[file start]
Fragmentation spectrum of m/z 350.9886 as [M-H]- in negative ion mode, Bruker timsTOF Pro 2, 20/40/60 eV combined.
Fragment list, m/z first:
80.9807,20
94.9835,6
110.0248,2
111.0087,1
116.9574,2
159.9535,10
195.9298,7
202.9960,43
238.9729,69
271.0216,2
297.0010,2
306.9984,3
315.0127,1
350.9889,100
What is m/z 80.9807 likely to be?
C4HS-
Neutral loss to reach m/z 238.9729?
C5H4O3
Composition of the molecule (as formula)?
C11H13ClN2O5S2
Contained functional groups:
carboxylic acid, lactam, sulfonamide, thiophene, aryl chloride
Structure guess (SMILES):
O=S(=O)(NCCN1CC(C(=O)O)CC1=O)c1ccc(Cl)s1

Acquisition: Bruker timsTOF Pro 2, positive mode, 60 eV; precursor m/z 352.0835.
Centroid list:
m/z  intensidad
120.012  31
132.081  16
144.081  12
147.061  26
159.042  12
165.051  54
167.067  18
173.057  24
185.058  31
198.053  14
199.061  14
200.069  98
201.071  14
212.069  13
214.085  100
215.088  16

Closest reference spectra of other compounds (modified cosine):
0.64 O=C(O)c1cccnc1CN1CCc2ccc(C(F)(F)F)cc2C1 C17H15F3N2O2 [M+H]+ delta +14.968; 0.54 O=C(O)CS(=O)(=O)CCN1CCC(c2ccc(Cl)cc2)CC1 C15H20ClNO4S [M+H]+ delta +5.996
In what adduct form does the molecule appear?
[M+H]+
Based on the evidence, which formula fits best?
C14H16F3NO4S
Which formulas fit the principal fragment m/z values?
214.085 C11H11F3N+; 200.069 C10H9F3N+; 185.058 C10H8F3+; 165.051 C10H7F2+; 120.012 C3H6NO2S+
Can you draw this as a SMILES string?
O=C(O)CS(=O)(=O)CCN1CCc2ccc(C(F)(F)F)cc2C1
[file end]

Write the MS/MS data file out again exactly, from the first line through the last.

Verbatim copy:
Fragmentation spectrum of m/z 350.9886 as [M-H]- in negative ion mode, Bruker timsTOF Pro 2, 20/40/60 eV combined.
Fragment list, m/z first:
80.9807,20
94.9835,6
110.0248,2
111.0087,1
116.9574,2
159.9535,10
195.9298,7
202.9960,43
238.9729,69
271.0216,2
297.0010,2
306.9984,3
315.0127,1
350.9889,100
What is m/z 80.9807 likely to be?
C4HS-
Neutral loss to reach m/z 238.9729?
C5H4O3
Composition of the molecule (as formula)?
C11H13ClN2O5S2
Contained functional groups:
carboxylic acid, lactam, sulfonamide, thiophene, aryl chloride
Structure guess (SMILES):
O=S(=O)(NCCN1CC(C(=O)O)CC1=O)c1ccc(Cl)s1

Acquisition: Bruker timsTOF Pro 2, positive mode, 60 eV; precursor m/z 352.0835.
Centroid list:
m/z  intensidad
120.012  31
132.081  16
144.081  12
147.061  26
159.042  12
165.051  54
167.067  18
173.057  24
185.058  31
198.053  14
199.061  14
200.069  98
201.071  14
212.069  13
214.085  100
215.088  16

Closest reference spectra of other compounds (modified cosine):
0.64 O=C(O)c1cccnc1CN1CCc2ccc(C(F)(F)F)cc2C1 C17H15F3N2O2 [M+H]+ delta +14.968; 0.54 O=C(O)CS(=O)(=O)CCN1CCC(c2ccc(Cl)cc2)CC1 C15H20ClNO4S [M+H]+ delta +5.996
In what adduct form does the molecule appear?
[M+H]+
Based on the evidence, which formula fits best?
C14H16F3NO4S
Which formulas fit the principal fragment m/z values?
214.085 C11H11F3N+; 200.069 C10H9F3N+; 185.058 C10H8F3+; 165.051 C10H7F2+; 120.012 C3H6NO2S+
Can you draw this as a SMILES string?
O=C(O)CS(=O)(=O)CCN1CCc2ccc(C(F)(F)F)cc2C1